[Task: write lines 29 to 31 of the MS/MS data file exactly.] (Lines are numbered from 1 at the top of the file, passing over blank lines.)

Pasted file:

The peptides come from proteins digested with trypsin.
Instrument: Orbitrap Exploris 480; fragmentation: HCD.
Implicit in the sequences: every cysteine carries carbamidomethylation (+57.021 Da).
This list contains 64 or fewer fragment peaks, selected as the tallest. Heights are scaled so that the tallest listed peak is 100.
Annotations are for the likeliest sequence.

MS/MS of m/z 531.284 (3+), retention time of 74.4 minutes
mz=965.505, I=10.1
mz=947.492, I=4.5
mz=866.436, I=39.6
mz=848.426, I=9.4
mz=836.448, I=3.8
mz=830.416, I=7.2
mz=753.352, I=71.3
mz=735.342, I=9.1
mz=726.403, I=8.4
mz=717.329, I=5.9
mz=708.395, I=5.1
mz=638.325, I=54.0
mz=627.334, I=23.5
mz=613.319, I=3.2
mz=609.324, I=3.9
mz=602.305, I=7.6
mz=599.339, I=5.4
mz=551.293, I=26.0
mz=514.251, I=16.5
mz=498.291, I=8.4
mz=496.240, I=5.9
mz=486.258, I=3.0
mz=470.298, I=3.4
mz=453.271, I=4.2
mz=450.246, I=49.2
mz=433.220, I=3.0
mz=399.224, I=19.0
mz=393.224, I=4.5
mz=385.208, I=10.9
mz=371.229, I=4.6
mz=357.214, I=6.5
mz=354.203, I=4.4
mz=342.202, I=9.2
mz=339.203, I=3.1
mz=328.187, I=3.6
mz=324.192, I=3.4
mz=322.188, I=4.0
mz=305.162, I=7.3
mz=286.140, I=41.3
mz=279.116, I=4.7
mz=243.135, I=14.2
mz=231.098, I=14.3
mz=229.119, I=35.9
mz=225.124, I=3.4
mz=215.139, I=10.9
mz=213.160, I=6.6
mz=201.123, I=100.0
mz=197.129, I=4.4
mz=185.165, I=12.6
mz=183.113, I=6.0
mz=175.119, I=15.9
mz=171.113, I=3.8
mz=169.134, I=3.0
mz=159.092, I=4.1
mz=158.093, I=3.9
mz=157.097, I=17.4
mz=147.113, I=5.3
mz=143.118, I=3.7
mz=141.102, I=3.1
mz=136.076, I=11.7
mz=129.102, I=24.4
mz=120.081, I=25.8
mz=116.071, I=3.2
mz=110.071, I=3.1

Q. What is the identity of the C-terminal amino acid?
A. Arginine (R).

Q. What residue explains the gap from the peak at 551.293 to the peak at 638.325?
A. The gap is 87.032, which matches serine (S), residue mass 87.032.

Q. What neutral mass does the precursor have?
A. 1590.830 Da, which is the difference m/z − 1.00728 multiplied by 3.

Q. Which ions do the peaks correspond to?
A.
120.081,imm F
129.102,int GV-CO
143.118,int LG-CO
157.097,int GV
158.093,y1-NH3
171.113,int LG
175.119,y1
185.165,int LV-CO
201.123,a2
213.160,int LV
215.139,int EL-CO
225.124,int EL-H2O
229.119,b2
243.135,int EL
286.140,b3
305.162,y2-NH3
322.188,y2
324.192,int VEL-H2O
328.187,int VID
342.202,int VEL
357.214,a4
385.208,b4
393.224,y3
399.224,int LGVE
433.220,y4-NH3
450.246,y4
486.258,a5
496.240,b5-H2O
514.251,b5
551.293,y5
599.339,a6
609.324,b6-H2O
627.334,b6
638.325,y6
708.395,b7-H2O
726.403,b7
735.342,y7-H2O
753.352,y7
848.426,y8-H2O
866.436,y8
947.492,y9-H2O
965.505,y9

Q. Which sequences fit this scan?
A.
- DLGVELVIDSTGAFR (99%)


mz=470.298, I=3.4
mz=453.271, I=4.2
mz=450.246, I=49.2